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Ambrogio Lorenzetti’s Carmine Crucifix returns to Pinacoteca Nazionale di Siena after Restoration

Conducted by Muriel Vervat under the direction and scientific supervision of Stefano Casciu, Regional Director of the Musei della Toscana, the restoration of the 14th century Sienese masterwork by an artist considered to be one of the great masters of his age, took almost three years to complete.

When this temporary exhibition comes to an end, the Carmine Crucifix will return to Room 7 in the Pinacoteca, installed alongside other works by Lorenzetti (1290-1348), known chiefly for his fresco illustrating Good Government in the Palazzo Pubblico, Siena’s town hall.

When the municipal authorities of Siena placed the Crucifix in the city’s Regio Istituto di Belle Arti in 1862, it became part of the body of work that was to make up the Pinacoteca Nazionale’s collection. From what is known of the Carmelite convent’s history, the Crucifix was painted c. 1329–30, a date borne out by its style. It appears to be a youthful work painted at a time when Lorenzetti was still under the influence of Giotto. However, certain features are characteristics of the artist’s mature work, including the elaborate decoration on the tabellone–the body of the cross–and Christ’s halo. In terms of its structure, even though it is now missing certain parts, it is within the context of crosses painted in Siena between the 14th and 15th centuries which were remarkable for their complex carpentry, polygonal star-shaped terminals, and moulded frames, facets of a Gothic style the artist further refined.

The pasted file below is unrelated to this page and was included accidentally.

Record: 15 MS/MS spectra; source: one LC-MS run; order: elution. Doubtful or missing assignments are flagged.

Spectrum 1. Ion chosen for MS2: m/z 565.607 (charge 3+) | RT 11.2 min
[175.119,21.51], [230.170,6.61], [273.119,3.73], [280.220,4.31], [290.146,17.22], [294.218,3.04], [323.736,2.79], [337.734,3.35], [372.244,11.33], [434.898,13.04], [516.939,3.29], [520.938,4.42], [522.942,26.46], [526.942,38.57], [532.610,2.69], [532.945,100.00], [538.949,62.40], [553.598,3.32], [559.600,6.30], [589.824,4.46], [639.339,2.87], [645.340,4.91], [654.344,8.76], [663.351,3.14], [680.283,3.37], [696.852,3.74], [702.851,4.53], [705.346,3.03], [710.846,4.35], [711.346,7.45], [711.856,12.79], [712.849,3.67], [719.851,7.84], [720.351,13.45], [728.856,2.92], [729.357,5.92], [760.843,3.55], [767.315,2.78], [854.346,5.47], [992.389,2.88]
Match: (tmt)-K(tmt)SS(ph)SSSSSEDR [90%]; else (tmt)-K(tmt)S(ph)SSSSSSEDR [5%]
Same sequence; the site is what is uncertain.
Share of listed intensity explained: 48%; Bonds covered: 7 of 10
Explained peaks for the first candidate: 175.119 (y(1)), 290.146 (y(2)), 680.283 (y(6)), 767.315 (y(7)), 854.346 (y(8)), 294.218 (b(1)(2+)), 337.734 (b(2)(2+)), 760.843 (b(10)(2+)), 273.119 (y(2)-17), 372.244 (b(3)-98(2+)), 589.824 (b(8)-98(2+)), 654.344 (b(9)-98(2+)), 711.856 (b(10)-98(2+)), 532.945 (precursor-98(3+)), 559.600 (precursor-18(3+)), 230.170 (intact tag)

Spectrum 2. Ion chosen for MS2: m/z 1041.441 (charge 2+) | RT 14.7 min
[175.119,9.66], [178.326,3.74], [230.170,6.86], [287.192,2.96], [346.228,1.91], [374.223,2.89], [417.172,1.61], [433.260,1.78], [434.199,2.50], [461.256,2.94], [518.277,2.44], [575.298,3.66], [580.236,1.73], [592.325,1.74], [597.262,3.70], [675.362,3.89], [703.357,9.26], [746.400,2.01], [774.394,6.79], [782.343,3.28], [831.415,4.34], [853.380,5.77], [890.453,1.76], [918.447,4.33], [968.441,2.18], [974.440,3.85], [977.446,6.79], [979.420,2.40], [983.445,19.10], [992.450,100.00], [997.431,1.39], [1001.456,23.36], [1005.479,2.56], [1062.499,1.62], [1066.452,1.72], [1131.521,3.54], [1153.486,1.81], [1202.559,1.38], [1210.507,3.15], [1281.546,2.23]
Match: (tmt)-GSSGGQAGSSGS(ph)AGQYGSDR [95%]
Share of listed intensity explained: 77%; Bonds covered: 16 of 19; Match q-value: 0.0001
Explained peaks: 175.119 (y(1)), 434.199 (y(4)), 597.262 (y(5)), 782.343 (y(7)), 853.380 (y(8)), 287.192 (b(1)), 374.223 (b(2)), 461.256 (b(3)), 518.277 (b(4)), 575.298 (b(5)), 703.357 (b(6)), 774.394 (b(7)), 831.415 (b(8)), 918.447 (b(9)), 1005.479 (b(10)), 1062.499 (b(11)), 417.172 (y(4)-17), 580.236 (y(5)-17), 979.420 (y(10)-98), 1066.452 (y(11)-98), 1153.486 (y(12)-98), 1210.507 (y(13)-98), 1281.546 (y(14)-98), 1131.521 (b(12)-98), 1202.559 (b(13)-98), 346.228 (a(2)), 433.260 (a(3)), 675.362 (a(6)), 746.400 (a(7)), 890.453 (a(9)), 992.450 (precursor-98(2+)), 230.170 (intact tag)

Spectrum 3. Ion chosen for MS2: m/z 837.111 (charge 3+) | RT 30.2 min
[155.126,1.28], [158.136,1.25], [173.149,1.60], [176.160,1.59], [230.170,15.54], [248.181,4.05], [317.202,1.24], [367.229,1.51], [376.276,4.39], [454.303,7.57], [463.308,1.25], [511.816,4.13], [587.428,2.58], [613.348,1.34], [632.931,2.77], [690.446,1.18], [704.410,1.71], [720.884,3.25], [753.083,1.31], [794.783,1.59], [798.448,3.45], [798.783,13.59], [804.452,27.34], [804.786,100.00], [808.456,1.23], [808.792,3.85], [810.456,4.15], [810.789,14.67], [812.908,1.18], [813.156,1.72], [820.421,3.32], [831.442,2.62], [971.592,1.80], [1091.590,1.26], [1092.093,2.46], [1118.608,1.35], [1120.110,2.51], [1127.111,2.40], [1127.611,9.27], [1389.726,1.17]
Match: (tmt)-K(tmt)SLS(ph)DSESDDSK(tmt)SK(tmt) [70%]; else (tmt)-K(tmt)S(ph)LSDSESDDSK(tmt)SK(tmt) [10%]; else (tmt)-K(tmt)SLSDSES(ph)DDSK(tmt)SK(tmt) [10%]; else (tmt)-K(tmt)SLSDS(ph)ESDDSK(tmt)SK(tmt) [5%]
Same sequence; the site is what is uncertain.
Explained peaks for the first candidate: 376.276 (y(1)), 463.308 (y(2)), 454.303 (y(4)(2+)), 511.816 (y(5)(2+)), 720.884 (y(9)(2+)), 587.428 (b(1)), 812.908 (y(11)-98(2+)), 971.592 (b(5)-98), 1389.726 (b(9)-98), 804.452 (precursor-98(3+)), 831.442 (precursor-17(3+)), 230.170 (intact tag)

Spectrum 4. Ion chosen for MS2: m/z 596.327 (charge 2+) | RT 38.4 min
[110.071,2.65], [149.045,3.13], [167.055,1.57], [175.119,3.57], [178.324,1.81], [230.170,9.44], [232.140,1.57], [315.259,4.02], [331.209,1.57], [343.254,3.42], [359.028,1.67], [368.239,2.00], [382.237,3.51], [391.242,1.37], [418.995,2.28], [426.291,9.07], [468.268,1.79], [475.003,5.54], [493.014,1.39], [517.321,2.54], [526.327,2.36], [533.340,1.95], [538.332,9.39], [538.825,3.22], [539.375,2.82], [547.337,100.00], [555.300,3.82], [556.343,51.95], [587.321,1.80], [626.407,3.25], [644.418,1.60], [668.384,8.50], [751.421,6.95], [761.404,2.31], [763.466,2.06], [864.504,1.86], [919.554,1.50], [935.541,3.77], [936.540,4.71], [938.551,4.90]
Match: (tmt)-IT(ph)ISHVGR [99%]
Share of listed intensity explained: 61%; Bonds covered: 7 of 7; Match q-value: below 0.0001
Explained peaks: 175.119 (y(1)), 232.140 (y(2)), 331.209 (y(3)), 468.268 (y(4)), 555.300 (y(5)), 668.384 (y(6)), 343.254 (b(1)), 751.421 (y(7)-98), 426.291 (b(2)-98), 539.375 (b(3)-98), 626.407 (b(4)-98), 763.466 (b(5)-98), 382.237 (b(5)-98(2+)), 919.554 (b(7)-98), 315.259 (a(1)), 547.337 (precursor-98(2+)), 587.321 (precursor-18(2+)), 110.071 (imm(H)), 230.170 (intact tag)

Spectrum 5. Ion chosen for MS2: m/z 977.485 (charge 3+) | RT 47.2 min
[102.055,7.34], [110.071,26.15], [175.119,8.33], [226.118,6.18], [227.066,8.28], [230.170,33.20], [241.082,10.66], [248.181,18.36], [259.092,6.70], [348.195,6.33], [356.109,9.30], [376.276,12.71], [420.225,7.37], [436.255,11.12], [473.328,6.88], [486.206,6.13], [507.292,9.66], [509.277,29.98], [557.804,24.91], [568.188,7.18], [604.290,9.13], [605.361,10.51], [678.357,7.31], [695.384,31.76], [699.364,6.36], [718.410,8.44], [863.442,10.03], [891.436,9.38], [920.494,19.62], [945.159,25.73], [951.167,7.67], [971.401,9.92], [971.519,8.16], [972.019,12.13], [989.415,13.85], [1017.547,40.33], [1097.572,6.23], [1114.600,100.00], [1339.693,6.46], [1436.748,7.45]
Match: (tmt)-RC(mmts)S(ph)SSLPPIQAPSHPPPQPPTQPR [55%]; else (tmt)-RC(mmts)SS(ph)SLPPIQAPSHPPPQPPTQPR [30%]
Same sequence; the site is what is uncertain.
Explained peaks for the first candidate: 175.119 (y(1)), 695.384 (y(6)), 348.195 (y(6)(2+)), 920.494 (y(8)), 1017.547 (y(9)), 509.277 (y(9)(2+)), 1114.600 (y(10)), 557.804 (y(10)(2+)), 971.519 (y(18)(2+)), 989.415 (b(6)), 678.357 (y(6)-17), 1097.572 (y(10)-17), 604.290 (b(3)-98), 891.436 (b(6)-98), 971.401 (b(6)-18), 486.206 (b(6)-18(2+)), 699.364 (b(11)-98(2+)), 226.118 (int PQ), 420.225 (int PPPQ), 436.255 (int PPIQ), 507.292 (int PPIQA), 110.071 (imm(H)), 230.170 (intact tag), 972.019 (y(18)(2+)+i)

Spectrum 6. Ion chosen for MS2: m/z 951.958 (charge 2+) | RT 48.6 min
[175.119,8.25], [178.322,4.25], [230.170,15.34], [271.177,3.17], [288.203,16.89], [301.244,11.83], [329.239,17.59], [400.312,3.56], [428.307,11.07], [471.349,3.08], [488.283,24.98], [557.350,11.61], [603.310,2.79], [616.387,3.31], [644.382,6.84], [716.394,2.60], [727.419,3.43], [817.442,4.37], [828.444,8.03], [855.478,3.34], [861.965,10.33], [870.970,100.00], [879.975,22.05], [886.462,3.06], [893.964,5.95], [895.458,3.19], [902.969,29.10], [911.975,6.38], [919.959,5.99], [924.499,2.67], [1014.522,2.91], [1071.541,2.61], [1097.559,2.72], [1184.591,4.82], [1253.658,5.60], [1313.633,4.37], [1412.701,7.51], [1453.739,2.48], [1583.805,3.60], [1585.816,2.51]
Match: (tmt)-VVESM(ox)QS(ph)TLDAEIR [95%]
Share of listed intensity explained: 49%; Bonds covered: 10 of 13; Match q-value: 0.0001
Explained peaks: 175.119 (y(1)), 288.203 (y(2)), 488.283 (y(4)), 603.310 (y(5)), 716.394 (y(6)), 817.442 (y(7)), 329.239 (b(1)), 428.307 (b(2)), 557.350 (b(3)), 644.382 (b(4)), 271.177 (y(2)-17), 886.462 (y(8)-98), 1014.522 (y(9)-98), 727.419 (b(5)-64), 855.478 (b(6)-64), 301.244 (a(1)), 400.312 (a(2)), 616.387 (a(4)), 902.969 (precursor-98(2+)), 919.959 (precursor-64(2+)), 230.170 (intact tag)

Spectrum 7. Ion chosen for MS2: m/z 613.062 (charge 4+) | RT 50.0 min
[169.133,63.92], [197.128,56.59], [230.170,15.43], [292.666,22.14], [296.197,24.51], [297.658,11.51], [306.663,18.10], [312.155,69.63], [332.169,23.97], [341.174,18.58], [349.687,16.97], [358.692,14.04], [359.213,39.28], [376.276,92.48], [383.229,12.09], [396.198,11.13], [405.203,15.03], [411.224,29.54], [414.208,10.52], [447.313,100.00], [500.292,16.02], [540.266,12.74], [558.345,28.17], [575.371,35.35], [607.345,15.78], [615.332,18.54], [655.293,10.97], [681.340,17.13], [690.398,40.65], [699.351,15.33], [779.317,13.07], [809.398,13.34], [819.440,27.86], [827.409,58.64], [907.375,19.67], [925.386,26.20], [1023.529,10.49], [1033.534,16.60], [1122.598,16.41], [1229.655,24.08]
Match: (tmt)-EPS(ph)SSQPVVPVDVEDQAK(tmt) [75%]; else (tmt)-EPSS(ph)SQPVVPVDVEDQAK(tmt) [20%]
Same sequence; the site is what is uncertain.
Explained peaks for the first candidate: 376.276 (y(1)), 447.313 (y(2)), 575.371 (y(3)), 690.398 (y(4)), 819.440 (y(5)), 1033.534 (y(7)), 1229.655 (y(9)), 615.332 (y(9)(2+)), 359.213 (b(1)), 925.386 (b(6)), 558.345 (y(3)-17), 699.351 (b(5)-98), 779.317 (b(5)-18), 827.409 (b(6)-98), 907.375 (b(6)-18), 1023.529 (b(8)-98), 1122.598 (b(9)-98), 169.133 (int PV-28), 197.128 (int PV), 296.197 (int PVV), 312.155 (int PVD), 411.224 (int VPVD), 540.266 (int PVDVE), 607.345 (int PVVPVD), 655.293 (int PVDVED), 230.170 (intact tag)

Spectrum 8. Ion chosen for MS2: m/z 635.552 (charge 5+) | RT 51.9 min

The restoration also offered an important opportunity for conducting a more in-depth study of the artist’s executive technique and careful reflection on conservation choices, particularly with regard to the gold background and the major paint drops affecting Christ’s body. The cross’s gold background is not merely a decorative choice. Restoration has also revealed it to be a sophisticated study on the approach to the diffusion of light on Lorenzetti’s part.

More information: https://www.friendsofflorence.org/

Ambrogio Lorenzetti, Carmine Crucifix, (c. 1329–30). After 2023 restoration. Photo Serge Dominge.